properly indexed, would be competent evi1. Construction.--"The effect of this sec. dence of the contents of the instrument."tion would probably be that the record of Central Pac. R. Co. v. Droge, 171 Cal. 32, 151 an instrument in the wrong book, if it is Pac. 663.
§ 4146. Duties of coroner as to property of deceased persons.
§ 4146. DUTIES OF CORONER AS TO PROPERTY OF DECEASED PERSONS. The coroner must within thirty days after an inquest upon a dead body deliver to the legal representatives of the deceased any money or other property found upon the body. If within the said thirty days no such legal representative makes a demand upon the coroner for the said money or property found upon the body of the decedent, then, upon the expiration of the said thirty days, the coroner must deliver to the treasurer any money found upon the body of the deceased, together with the proceeds of the sale of the property found upon the body of the decedent, which sale shall be held in accordance with the provisions of section four thousand one hundred forty-six a of this code, and at the same time an affidavit with the treasurer showing:
1. The amount of money belonging to the estate of the deceased person which has come into his possession since his last statement.
2. The disposition made of such property.
If the coroner or any justice of the peace acting as coroner fails to deliver to the treasurer within forty days after any inquest upon a dead body all money, or proceeds from the sale of property found upon such body, unless claimed in the meantime by the public administrator or other legal representative of the decedent as required by this section, the district attorney must proceed against the coroner or justice of the peace acting as coroner to recover the same by civil action in the name of the county.
History: Original section, relating to the filling of vacancies in county offices, enacted March 12, 1872, founded upon $ 5 Act March 27, 1850 (Stats. 1850, p. 115), and § 7 Act April 18, 1850 (Stats. 1850, p.
262), and $$ 10, 11 Act April 29, 1851 (Stats. 1851, p. 191), and § 4
8 4146a. SALE OF PROPERTY AT PUBLIC AUCTION. If within thirty days after an inquest upon a dead body no legal representative of such decedent shall have demanded from the coroner or any justice of the peace acting as coroner the property found upon the person of the decedent, the coroner or justice of the peace acting as coroner shall sell such property at public auction upon reasonable public notice, and must immediately thereafter deliver the proceeds of such sale to the treasurer, who shall place the same to the credit of the county, in the same manner as prescribed in section four thousand one hundred fifteen of this code.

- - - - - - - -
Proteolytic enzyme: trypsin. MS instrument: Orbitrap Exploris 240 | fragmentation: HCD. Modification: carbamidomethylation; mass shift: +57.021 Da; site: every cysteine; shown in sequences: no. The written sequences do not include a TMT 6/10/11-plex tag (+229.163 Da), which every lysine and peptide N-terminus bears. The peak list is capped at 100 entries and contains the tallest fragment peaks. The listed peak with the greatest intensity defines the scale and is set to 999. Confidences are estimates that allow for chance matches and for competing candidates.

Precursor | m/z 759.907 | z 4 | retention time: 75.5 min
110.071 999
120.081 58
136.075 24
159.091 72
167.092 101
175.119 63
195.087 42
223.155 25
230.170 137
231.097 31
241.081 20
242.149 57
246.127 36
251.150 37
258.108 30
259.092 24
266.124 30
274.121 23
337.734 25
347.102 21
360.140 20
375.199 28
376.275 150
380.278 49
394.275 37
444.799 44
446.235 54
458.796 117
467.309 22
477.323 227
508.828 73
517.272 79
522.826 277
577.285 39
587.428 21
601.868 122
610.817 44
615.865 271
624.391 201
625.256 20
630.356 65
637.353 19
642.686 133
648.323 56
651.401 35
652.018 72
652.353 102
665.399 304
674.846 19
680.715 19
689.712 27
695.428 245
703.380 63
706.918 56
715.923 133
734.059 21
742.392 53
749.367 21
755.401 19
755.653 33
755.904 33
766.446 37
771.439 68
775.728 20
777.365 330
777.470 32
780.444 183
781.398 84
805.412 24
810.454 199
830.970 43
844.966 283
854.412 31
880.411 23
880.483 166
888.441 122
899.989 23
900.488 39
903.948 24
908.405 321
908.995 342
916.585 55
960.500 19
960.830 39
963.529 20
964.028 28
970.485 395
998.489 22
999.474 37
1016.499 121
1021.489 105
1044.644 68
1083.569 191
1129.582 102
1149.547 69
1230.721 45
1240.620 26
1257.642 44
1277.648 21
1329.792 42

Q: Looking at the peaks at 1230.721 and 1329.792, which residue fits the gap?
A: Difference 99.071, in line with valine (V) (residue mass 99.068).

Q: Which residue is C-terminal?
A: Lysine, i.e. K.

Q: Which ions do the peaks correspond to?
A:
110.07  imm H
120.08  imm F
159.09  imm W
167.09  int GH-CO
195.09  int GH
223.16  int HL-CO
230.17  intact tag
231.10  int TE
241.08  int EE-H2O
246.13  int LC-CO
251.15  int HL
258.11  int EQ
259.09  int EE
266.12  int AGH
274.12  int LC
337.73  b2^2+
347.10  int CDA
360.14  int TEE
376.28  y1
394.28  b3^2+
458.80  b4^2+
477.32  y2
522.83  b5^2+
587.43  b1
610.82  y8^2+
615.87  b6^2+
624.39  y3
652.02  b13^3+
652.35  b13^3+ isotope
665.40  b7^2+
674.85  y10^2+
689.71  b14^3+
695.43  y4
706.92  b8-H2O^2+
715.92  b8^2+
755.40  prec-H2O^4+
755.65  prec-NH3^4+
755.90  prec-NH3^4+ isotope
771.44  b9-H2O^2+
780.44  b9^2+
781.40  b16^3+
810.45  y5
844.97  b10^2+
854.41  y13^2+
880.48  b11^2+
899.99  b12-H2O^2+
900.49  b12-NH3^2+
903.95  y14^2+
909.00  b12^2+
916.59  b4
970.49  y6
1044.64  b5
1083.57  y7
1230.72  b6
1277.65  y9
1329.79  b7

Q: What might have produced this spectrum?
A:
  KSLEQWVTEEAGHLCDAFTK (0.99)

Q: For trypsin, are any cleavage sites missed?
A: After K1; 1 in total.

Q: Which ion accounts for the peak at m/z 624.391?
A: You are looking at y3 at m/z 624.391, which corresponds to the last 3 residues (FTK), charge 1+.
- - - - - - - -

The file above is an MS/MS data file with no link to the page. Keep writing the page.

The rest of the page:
History: Enactment approved May 5, 1917, Stats, and Amdts. 1917, p. 260. in effect July 27, 1917.
§ 4147a. POWERS OF DEPUTY CORONERS. If the coroner is absent or unable to attend, the duties of his office may be discharged by any of his deputies with like authority, and subject to the same obligations and penalties as the coroner.
History: Enactment approved May 5, 1917, Stats, and Amdts. 1917, p. 248. in effect July 27, 1917.
FISH AND GAME WARDEN.
§ 4149b. Appointment, removal, and bond.
8 4149b. APPOINTMENT, REMOVAL, AND BOND. The board of supervisors of each county may, in the discretion of the board, at the first meeting thereof held in January, 1909, and in January every two years thereafter, appoint a suitable person to serve for the period of two years from the date of his appointment as fish and game warden of the county. Such fish and game warden may be removed by the board of supervisors for intemperance, neglect of duty, or other good and sufficient reason. Said fish and game warden shall, before entering upon the discharge of his duties, execute a bond with sureties in such sum as may be required by the board of supervisors, for the faithful and proper discharge of his duties as such fish and game warden; and provided, further, that in counties of the third class 'the board of supervisors in their discretion may appoint a deputy fish and game warden.
Deputy fish and game wardens shall have the same duties and powers as their principals. The salary of the deputy fish and game warden in counties of the third class shall be seventy-five dollars a month and shall be paid in the same manner and out of the same fund that the salary of the fish and game warden is paid, and the bond of the fish and game warden shall also be conditioned for the faithful discharge of the duties of his deputy, as well as of himself.
History: Enactment approved March 18, 1907, Stats. and Amdts. 1907, p. 399, Kerr's Stats. and Amdts. 1906-7, p. 234, a codification of $$1 and 4, in part, of statute as amended 1895, p. 169, as amended by Stats. and Amdts. 1905, p. 319, Hen. G. L., p. 479; amended April 5, 1917, Stats, and Amdts. 1917, p. 41. In effect July 27, 1917.
process is said to be regular on its face 1. Process regular on face, when.—An when it proceeds from a court, officer or officer whose duty it is to serve process is body having authority of law to issue process bound to serve it if regular on its face; of that nature, and when it is legal in form
and contains nothing to notify or fairly apprise any one that it is issued without authority.-Pankewicz v. Jess, 27 Cal. App. 340, 149 Pac. 997.